Blazor

Building a blogging app with Blazor: Adding Authentication

This post is part 6 of a series, Building a blogging app with Blazor.

Last time I added editing and deleting to the blogging app, this finished off the admin functions. In this final post I'm going to add authentication to protect those admin functions. Let's get started.

The Server

For the purposes of this demo app I'm going to add basic authentication using JSON web tokens. The majority of the server code is inspired by this blog series by Jon Hilton. Just to be clear though, you will need a more robust way of authenticating username and passwords. But as our focus is more on the Blazor side of things, this will be fine.

I'm going to start by adding a appsettings.json file to the project with the following key-value pairs.

{
    "JwtSecurityKey": "RANDOM_KEY_MUST_NOT_BE_SHARED",
    "JwtIssuer": "https://localhost",
    "JwtExpiryInDays": 14
}

Then the following to the Startup.cs

public IConfiguration Configuration { get; }

public Startup(IHostingEnvironment env)
{
    var builder = new ConfigurationBuilder()
        .SetBasePath(env.ContentRootPath)
        .AddJsonFile("appsettings.json", optional: false, reloadOnChange: true);
    Configuration = builder.Build();
}

This code is loading the key value pairs from the appsettings.json into a IConfiguration instance so they are available for use within the app.

Next I'm going to add a LoginController with a Login method, this where I'll submit the username and password to from the Blazor client.

public class LoginController : Controller
{
    private readonly IConfiguration _configuration;
    
    public LoginController(IConfiguration configuration)
    {
        _configuration = configuration;
    }
    
    [HttpPost(Urls.Login)]
    public IActionResult Login([FromBody] LoginDetails login)
    {
        if (login.Username == "admin" && login.Password == "SuperSecretPassword")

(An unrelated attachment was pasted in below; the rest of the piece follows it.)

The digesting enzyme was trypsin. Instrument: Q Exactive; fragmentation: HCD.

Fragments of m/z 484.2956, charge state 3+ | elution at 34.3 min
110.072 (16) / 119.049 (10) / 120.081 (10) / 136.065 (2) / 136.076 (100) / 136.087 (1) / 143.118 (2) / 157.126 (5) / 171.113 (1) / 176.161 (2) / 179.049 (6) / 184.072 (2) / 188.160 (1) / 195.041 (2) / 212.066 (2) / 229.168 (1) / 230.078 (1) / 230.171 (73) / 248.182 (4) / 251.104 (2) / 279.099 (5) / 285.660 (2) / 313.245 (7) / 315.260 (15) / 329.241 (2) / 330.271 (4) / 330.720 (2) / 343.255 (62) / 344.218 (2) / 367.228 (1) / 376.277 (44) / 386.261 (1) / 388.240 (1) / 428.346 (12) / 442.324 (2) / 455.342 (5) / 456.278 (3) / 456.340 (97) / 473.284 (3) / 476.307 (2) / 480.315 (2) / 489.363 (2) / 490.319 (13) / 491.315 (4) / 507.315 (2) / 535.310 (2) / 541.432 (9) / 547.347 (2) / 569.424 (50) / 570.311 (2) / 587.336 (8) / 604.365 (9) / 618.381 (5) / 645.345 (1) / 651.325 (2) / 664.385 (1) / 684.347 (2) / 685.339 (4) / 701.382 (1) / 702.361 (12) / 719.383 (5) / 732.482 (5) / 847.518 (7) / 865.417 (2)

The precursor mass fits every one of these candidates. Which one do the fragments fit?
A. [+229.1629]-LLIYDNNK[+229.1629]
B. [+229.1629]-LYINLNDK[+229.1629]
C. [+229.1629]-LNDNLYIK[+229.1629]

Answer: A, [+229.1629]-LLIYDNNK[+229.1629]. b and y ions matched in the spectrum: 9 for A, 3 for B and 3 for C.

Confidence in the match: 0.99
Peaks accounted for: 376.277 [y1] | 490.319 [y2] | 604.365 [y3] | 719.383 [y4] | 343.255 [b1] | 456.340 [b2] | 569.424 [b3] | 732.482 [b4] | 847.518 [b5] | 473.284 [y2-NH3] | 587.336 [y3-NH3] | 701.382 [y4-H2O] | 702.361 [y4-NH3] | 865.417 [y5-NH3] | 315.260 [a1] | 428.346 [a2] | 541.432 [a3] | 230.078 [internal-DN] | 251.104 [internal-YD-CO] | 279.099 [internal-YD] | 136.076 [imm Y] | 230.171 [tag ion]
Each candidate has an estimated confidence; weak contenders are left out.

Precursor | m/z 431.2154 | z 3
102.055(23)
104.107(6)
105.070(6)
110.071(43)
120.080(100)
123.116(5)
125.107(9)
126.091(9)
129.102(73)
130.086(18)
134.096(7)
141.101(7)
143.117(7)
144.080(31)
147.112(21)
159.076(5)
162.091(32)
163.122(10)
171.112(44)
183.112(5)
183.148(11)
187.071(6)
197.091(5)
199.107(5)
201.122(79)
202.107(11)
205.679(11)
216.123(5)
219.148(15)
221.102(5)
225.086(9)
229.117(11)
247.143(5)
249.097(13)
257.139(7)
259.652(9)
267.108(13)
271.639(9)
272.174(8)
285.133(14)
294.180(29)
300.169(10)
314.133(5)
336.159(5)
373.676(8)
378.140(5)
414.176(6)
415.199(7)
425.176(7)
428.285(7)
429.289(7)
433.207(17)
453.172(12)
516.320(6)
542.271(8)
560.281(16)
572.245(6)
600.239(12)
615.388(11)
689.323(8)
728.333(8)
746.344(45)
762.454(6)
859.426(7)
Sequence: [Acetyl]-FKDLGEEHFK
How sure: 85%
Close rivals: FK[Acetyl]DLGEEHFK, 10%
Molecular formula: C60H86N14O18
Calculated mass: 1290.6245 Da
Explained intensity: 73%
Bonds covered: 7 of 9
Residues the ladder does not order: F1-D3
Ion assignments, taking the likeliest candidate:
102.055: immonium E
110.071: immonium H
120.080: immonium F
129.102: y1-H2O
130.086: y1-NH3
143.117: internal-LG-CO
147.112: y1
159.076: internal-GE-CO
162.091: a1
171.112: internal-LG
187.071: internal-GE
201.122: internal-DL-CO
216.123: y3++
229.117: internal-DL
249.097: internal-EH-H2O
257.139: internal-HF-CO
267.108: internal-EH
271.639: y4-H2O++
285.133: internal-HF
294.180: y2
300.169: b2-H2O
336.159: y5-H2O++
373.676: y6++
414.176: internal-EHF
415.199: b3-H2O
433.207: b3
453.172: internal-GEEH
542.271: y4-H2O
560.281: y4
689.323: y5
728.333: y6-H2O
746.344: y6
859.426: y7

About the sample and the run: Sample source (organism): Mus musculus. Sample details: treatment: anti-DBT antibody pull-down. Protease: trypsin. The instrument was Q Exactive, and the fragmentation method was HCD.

{
            var claims = new[]
            {
                new Claim(ClaimTypes.Name, login.Username)
            };
            var key = new SymmetricSecurityKey(Encoding.UTF8.GetBytes(_configuration["JwtSecurityKey"]));
            var creds = new SigningCredentials(key, SecurityAlgorithms.HmacSha256);
            var expiry = DateTime.Now.AddDays(Convert.ToInt32(_configuration["JwtExpiryInDays"]));
            var token = new JwtSecurityToken(
                _configuration["JwtIssuer"],
                _configuration["JwtIssuer"],
                claims,
                expires: expiry,
                signingCredentials: creds
            );
            
            return Ok(new { token = new JwtSecurityTokenHandler().WriteToken(token) });
        }
        
        return BadRequest("Username and password are invalid.");
    }
}

Once again, hard-coding usernames and passwords this way is not good. In a real app I'd be checking against something like Azure AD or the like.

I'm not going to go into detail about what this code is doing. As I mentioned before, you can read all about it in Jon Hiltons blog. But to summarise, if the username and password match a valid JWT will be generated and returned to the caller. Otherwise, they will receive a 400 Bad Request.

I need to add a couple of items to the shared project, the LoginDetails class and a new login route to the Urls class.

public class LoginDetails
{
    public string Username { get; set; }
    public string Password { get; set; }
}
public const string Login = "api/login";

Back in the Startup.cs I need to enable authentication and specifically JWT bearer authentication. First I'll add the following to the ConfigureServices method above the call to register the MVC services.

services.AddAuthentication(JwtBearerDefaults.AuthenticationScheme)
        .AddJwtBearer(options => 
        {
            options.TokenValidationParameters = new TokenValidationParameters
            {
                ValidateIssuer = true,
                ValidateAudience = true,
                ValidateLifetime = true,
                ValidateIssuerSigningKey = true,
                ValidIssuer = Configuration["JwtIssuer"],
                ValidAudience = Configuration["JwtIssuer"],
                IssuerSigningKey = new SymmetricSecurityKey(Encoding.UTF8.GetBytes(Configuration["JwtSecurityKey"]))
            };
        });

Then I'll add the following to the Configure method just above the app.UseMvc statement.